The government’s announcement that businesses with more than 250 employees will have to publish the difference between the average pay of their male and female employees has been given a cautious welcome by industry experts. Katja Hall, CBI deputy director-general, began her response by praising the successful voluntary approach which had come about through the Lord Davies report, saying the achievements so far demonstrated the value of encouragement as opposed to using the law. “Addressing the gender pay gap is the right priority – and we should set a target for reducing it,” she says. “While we believe publishing pay gap data could be misleading, we will work with the government to ensure that rules on what is published are flexible enough to be relevant to each company.
“To see real progress, however, we need to challenge occupational stereotypes by encouraging more women into male dominated industries and investing in careers advice,” she says.
“Of course it is welcome that the government is introducing new legislation to introduce mandatory reporting on pay for larger organisations, with the purpose of closing the gender pay gap, but there is still a long way to go,” she said. “The Equality and Human Rights Commission has been calling for these changes for years. The legislation needs to ensure transparency and a real culture change within organisations, otherwise this may become just another tick-box exercise.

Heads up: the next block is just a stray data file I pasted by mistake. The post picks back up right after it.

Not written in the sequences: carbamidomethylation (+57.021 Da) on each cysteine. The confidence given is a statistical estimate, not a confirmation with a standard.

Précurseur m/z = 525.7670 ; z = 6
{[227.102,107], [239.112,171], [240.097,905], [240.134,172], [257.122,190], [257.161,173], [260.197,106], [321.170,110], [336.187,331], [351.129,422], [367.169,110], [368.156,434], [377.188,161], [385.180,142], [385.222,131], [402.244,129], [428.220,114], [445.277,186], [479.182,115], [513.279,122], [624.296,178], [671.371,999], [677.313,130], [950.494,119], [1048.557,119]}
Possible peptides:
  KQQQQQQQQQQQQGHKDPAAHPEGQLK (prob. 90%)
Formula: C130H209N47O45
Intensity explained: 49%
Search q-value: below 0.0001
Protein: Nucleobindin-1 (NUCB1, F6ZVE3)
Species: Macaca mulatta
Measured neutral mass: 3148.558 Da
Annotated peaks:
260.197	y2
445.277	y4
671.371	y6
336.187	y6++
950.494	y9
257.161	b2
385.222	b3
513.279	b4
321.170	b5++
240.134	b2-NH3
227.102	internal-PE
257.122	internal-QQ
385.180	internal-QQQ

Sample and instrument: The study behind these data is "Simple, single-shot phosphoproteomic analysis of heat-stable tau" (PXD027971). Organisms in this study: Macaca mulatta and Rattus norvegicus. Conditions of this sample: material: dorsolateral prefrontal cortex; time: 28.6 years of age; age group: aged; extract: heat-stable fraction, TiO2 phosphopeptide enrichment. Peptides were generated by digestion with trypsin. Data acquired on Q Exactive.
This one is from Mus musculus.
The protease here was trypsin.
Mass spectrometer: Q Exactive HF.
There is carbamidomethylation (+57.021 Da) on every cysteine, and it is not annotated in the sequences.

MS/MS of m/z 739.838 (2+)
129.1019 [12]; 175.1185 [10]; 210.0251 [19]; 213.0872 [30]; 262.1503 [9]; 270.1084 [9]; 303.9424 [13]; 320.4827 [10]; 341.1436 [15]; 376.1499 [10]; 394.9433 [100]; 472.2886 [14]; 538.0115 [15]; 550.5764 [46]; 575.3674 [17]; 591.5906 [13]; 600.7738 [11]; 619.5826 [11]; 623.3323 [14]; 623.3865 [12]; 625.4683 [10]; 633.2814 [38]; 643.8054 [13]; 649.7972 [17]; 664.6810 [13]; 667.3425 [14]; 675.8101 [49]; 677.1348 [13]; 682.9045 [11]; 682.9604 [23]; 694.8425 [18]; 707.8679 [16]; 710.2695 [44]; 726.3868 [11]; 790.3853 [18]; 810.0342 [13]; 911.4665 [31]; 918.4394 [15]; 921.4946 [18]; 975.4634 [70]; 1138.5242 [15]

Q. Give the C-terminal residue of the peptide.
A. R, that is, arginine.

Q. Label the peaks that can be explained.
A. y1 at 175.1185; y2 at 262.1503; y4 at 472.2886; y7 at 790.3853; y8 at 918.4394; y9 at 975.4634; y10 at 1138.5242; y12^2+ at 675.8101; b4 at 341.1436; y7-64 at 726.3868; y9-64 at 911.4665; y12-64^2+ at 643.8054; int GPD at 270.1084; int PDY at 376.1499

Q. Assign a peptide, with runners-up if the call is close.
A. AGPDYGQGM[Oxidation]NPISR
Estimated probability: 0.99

“There are also additional issues to address to ensure that women do not fall behind men in the workplace, such as the quality of part-time jobs and the full-time/part-time pay gap,” she continues, “the prohibitive costs of childcare; and any residual gender discrimination within organisations, whereby women are seen to be less committed to work than men. However, this is certainly a step in the right direction.”